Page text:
“The work of the LGBTI Support Network has also been greatly beneficial with initiatives such as the ‘It Gets Better’ video, participation in the Pride march and events such as IDAHOBIT Day and Wear it Purple Day.”
Sasha: “I have 30 years+ service in the QPS as an operational officer. The QPS as an organisation has matured, legislation has changed and there is no longer a need for fear.
“The relationship between the QPS and LGBTI community is a work in progress. Every day it’s getting better.
“Is it capturing 100 per cent? Probably not, but I do believe the relationships have been strengthened through the work we have done.”
Although the liaison officers put a lot of effort into their work with community organisations, their most significant impact is in their individual interactions with LGBTIQ community.
After his transition, the QPS signalled their acceptance of Constable Devlin by having Mairead raise the Rainbow Flag outside police headquarters to mark IDAHOBIT Day 2016 (pictured below).
“Shortly after the flag raising, I attended a domestic violence incident involving a transgender woman and her gay-identified male partner,” he said.
“The woman had recently commenced her gender affirmation process and the couple were experiencing difficulties within their relationship as she navigated her changing body and his shifting sexuality.
“Neither had high opinions of police, however afterwards the woman told me she only felt comfortable calling us because she’d seen us raise the rainbow flag.
“I didn’t fully realise the power of visibility until that moment.”
The importance of having officers who community members know will understand and empathise cannot be overstated.
On call as a liaison officer, Sasha received a call from a panic-struck well-known Brisbane professional man.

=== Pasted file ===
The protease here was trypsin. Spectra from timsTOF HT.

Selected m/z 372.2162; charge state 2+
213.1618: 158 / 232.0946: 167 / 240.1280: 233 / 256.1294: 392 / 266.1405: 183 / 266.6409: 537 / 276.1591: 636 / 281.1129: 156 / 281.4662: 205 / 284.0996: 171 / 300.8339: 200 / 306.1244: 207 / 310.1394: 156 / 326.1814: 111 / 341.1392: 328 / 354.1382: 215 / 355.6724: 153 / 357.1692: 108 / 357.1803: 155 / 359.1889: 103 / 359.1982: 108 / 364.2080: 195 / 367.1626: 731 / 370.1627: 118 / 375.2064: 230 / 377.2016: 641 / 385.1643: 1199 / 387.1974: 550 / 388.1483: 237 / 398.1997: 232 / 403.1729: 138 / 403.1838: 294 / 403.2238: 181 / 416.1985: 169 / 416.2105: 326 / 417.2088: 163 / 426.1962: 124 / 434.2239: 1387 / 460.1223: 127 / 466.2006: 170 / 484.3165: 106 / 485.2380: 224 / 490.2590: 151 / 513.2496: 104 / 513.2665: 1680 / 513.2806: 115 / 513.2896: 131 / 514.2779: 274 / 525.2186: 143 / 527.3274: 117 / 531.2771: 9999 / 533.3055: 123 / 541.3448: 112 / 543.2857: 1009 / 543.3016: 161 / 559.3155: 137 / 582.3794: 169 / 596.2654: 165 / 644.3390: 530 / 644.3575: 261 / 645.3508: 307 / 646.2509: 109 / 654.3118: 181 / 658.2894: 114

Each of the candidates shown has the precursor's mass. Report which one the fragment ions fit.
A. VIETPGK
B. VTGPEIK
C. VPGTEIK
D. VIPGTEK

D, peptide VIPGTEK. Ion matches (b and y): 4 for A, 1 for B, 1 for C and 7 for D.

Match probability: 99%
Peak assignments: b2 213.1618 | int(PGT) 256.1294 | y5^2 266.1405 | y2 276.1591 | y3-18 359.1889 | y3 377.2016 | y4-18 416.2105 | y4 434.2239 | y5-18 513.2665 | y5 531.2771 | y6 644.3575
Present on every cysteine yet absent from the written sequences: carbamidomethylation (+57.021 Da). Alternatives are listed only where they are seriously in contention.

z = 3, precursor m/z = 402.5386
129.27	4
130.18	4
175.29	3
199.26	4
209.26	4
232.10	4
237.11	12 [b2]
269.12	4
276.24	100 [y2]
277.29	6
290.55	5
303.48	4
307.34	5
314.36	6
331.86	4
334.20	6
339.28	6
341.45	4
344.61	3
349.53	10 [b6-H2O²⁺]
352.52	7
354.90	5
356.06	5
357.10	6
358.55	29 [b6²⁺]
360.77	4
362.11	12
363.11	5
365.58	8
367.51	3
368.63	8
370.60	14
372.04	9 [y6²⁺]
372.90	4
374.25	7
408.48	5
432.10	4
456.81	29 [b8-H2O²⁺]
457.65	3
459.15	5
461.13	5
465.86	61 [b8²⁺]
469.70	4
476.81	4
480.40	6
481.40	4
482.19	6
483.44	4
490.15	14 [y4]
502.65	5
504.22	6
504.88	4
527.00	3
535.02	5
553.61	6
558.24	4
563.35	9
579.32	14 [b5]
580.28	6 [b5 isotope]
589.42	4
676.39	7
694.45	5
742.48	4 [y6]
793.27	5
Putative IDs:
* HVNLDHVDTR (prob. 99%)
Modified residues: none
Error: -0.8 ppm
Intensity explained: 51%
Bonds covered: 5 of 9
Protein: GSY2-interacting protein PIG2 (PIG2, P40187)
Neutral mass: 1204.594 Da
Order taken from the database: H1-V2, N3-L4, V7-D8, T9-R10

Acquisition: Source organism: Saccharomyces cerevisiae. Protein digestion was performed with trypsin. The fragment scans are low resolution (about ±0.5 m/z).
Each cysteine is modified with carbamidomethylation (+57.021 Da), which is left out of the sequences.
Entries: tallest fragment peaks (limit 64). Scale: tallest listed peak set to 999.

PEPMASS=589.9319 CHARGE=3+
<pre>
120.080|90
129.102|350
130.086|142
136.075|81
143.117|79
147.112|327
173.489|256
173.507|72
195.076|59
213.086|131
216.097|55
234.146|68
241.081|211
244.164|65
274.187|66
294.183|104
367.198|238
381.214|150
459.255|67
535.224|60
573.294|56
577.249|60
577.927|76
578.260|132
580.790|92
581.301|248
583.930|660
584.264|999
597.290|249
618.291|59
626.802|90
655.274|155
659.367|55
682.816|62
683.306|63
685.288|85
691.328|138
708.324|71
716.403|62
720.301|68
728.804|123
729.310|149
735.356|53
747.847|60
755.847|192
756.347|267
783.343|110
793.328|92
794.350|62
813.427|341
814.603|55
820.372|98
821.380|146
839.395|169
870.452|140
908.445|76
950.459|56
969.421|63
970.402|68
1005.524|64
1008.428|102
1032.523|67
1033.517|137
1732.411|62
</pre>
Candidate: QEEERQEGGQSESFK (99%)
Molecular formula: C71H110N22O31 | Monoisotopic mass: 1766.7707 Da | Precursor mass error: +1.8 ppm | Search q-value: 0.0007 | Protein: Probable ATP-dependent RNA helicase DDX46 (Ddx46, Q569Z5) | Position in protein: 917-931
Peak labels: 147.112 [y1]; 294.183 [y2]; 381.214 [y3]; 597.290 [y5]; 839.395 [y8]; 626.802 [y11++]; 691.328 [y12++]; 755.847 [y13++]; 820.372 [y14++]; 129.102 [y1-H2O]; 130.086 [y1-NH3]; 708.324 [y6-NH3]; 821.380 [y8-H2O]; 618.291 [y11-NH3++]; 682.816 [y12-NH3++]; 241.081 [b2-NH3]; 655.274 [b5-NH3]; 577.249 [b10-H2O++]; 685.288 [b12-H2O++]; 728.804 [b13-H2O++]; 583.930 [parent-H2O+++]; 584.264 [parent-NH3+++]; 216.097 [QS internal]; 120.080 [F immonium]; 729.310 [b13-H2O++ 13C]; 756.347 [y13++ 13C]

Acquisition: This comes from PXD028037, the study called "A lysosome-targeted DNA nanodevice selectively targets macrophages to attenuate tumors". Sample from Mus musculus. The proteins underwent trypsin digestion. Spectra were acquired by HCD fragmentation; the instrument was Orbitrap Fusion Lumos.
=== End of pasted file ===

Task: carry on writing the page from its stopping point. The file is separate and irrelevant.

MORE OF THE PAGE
“He was married with a family but experimenting with his sexuality. He became the victim of an attempted extortion involving a sex tape showing him in a compromising position,” Sasha recalled.
“I managed the investigation, identified the offender and obtained the tape without the complainant ever being exposed to either his family or his work place.
“He was so appreciative as he wasn’t ready to come out. He had a wife and children to protect.
“I understood his situation and we spent hours talking through it as he had no one else he could talk to about it. I understood. I too was once a professional who had to come out, so I knew from my own experience it is a very personal journey and not one size fits all.”
During Ben’s six years working the Fortitude Valley Division he’s been called to a number of incidents where an LGBTIQ person has been contemplating suicide.
“One of those in particular stands out to me. A young gay guy was standing on the edge of a bridge contemplating jumping off.
“He was distraught, trapped in an emotionally and physically abusive relationship.
“Having previously been through a similar relationship myself I understood what he was going through and the challenges he faced.
“I talked to him about domestic violence, the support that was available and how there was so much to look forward to in his life.
“After chatting for a while, he came back from the railing and I took him to speak to a mental health professional. A few days later I received an email from him letting me know things were looking up.”
It’s great to know that in 2019 when LGBTIQ community members think they have nowhere to turn, there is someone to talk to.
There are now LGBTI Liaison Coordinators in every police district in the state so wherever we live in Queensland we can access a dedicated officer who is determined to make a difference in their community.
- In an emergency call Triple Zero (000)
- LGBTI community members can report any issue to any police officer.
- To speak to an LGBTI liaison officer advise the officer taking your complaint or contact PoliceLink on 131 444 who will identify a liaison officer in your local area. A full list of LGBTI liaison officers can be viewed here.